Comcast plans to acquire Time Warner Cable in a deal worth $45 billion in stock. News of the deal was reported a day after smaller rival Charter announced that it would nominate 13 directors to the Time Warner Cable board in an attempt to promote a hostile takeover. Time Warner Cable previously rejected a bid from Charter equivalent to $132.50 a share, saying the price would need to be $160 a share. The Comcast bid would come in at around a dollar less than that target.

Comcast plans to acquire Time Warner Cable in a deal worth $44 billion in stock.

Comcast and Time Warner Cable announced that their respective boards have approved a definitive agreement for Time Warner Cable to merge with Comcast.

Brian Roberts, the chairman and chief executive of Comcast Corporation called it “a compelling financial and strategic transaction for our shareholders”. His counterpart at Time Warner Cable said: “This combination creates a company that delivers maximum value for our shareholders, enormous opportunities for our employees and a superior experience for our customers.” Previously, he had said of the increasingly hostile takeover attempt by Charter: “we are not going to let Charter steal the company”.

The proposed deal would be subject to regulatory approval. Assuming it goes through, the combined cable company would be led by Neil Smit, the current chief executive of Comcast Cable. The companies said it would result in $1.5 billion in “operating efficiencies”.

Between them the two companies currently have 33 million cable television subscribers in the United States.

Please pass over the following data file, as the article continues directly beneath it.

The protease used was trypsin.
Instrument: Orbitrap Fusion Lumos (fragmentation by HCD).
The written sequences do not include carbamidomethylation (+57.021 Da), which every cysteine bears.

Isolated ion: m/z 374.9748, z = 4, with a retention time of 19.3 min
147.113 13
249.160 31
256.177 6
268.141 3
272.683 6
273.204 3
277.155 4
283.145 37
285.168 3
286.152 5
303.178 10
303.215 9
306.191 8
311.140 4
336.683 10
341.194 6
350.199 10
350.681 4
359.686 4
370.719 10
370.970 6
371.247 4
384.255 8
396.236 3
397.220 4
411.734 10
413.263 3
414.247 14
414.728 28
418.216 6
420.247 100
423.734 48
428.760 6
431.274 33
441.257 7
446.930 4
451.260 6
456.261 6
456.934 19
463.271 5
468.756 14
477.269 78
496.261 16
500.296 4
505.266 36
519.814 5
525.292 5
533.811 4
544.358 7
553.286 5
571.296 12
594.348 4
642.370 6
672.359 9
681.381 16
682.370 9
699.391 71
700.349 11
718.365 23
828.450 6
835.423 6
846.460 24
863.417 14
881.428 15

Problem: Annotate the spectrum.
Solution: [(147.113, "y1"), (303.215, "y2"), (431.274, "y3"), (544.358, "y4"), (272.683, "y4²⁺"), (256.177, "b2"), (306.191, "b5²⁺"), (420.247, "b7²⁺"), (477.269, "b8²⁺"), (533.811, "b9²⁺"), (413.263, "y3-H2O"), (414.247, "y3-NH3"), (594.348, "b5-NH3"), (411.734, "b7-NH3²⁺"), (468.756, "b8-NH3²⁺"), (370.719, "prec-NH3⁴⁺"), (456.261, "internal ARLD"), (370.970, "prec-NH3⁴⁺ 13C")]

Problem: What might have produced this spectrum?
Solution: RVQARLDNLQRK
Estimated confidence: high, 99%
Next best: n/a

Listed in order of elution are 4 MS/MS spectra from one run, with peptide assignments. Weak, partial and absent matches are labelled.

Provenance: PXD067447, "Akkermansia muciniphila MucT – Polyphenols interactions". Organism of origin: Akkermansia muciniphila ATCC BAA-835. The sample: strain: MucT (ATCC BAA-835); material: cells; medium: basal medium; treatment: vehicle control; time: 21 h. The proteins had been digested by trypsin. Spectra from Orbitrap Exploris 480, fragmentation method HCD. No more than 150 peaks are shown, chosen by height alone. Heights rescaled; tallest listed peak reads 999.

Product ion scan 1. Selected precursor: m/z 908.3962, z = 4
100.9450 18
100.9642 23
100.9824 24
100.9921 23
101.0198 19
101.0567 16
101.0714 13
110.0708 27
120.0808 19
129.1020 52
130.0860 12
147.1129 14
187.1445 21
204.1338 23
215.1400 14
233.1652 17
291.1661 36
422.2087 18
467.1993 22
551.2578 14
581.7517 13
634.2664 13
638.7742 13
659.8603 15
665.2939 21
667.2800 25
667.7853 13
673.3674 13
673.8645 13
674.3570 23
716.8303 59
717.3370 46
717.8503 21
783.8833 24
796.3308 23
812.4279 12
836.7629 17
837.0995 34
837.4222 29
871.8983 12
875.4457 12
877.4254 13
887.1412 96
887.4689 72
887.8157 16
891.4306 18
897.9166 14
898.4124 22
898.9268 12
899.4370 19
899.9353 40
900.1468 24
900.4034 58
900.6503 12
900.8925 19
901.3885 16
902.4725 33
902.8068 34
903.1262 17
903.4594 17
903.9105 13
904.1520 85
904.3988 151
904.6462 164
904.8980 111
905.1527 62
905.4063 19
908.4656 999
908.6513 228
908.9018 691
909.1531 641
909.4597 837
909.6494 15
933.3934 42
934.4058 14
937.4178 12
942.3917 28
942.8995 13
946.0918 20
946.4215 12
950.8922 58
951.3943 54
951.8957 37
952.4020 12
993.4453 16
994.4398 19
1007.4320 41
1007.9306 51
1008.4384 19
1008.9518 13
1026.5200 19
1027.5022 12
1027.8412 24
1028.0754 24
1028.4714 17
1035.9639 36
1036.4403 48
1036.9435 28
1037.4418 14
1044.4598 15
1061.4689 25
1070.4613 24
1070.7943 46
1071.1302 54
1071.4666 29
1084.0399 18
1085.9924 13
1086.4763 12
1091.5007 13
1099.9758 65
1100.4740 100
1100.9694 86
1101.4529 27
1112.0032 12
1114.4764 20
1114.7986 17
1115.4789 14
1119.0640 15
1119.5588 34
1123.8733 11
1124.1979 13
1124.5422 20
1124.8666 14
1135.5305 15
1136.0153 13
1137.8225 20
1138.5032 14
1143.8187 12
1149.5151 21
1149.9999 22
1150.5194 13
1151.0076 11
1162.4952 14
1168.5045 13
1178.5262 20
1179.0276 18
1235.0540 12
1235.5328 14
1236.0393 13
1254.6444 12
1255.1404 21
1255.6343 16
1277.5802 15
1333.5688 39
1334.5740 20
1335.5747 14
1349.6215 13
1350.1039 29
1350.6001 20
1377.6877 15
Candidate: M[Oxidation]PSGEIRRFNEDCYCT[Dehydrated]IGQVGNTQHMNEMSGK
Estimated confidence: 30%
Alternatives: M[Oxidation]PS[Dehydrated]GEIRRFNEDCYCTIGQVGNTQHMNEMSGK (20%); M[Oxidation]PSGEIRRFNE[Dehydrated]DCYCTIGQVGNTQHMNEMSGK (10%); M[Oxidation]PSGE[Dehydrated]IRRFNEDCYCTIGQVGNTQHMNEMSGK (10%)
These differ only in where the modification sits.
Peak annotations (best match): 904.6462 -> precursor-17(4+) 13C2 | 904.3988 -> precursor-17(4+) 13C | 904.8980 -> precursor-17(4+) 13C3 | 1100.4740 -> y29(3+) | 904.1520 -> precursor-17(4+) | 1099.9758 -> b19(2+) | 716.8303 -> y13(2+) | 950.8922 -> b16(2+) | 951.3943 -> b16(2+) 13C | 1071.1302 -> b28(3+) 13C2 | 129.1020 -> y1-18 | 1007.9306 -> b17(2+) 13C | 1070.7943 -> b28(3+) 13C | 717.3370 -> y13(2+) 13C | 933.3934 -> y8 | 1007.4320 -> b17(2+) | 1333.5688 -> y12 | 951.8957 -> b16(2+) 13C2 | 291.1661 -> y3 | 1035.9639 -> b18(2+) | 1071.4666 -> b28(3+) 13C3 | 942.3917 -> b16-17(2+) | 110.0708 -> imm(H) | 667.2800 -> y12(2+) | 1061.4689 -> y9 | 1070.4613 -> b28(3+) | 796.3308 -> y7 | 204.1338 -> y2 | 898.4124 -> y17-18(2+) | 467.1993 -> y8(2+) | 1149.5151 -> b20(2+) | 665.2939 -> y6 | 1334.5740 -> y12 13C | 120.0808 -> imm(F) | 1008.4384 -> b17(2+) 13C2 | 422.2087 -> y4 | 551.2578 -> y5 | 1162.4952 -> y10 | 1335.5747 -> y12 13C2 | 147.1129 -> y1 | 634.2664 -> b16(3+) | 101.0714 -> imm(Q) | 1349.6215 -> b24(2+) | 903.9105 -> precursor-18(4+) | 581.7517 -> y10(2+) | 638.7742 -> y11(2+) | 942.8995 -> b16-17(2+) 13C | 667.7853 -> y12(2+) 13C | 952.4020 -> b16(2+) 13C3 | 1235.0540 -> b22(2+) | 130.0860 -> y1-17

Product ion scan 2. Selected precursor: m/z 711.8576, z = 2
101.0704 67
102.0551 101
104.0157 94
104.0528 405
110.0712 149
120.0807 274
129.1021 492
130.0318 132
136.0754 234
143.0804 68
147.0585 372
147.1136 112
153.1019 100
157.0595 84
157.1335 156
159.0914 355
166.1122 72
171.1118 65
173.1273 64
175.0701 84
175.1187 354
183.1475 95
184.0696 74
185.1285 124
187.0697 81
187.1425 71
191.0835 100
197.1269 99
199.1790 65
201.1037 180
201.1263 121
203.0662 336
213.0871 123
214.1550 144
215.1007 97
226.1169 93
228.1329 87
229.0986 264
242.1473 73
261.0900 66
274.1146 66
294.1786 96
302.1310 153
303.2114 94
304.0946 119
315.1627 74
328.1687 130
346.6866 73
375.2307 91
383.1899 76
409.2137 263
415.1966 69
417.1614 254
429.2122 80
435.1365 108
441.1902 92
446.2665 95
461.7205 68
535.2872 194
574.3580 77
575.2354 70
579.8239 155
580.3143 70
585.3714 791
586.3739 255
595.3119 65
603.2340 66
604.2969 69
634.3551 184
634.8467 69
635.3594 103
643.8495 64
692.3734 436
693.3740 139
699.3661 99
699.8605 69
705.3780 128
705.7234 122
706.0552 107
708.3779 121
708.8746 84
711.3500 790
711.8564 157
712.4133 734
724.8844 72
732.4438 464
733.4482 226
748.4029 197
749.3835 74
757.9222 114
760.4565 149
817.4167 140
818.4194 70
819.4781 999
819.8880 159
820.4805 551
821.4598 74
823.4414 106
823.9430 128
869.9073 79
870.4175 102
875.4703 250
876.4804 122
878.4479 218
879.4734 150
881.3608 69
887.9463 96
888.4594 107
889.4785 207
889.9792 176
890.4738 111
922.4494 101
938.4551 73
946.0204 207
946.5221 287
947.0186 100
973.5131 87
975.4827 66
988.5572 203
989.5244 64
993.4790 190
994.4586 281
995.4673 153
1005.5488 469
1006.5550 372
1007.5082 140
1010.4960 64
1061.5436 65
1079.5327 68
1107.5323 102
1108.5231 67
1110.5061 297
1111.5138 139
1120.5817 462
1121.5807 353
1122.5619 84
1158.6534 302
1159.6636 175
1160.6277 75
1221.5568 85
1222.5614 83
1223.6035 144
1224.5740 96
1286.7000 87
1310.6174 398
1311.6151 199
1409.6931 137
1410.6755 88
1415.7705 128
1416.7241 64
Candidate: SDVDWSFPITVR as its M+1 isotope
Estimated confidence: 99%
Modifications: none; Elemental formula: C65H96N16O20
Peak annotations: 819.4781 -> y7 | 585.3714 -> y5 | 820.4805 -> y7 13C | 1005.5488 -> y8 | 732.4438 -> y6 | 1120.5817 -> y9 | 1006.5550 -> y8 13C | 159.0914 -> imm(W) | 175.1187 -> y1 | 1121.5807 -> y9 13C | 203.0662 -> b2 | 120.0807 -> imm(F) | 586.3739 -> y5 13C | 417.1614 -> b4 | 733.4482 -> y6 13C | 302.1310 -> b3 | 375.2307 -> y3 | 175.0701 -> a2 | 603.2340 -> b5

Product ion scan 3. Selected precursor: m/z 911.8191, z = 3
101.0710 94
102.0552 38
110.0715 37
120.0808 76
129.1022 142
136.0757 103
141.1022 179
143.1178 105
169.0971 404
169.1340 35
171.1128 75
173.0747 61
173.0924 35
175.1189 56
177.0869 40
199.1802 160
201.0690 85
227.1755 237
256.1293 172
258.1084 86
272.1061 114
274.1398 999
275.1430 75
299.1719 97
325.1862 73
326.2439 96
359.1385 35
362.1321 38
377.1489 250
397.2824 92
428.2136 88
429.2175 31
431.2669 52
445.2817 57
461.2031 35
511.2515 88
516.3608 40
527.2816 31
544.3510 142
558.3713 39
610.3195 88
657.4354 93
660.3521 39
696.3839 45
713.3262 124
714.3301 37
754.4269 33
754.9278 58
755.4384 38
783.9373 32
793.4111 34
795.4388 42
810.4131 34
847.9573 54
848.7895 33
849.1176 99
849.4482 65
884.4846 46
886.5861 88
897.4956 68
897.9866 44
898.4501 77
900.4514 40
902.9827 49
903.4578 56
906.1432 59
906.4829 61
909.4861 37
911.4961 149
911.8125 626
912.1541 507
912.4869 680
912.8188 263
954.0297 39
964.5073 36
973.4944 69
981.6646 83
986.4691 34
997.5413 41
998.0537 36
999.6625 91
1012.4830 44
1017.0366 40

Comcast has been losing video subscribers but added 43,000 in the last quarter, ending 2013 with 21.65 million, down from 24.85 million at the end of 2007.

Time Warner Cable has also been consistently losing video customers in recent years, ending 2013 with 11.41 million, down from 13.30 million at the end of 2007.

The companies compete directly in relatively few markets. The combination of the two cable television and broadband operations would create a far larger business, with significant economies of scale and greater bargaining power when it comes to negotiating with media companies.

To appease competition concerns, Comcast says it is prepared to divest 3 million Time Warner Cable subscribers as part of the acquisition, giving it a combined total of 30 million video subscribers, which is just under 30% of the national market.

Charter could be left to pick up the pieces, having apparently failed in its bid to become the number two cable company in the country.

At the end of 2009 Comcast announced its intention to take a majority stake in NBCUniversal. The deal went through in January 2011, subject to regulatory conditions, and Comcast acquired the remaining shares in the company in 2013.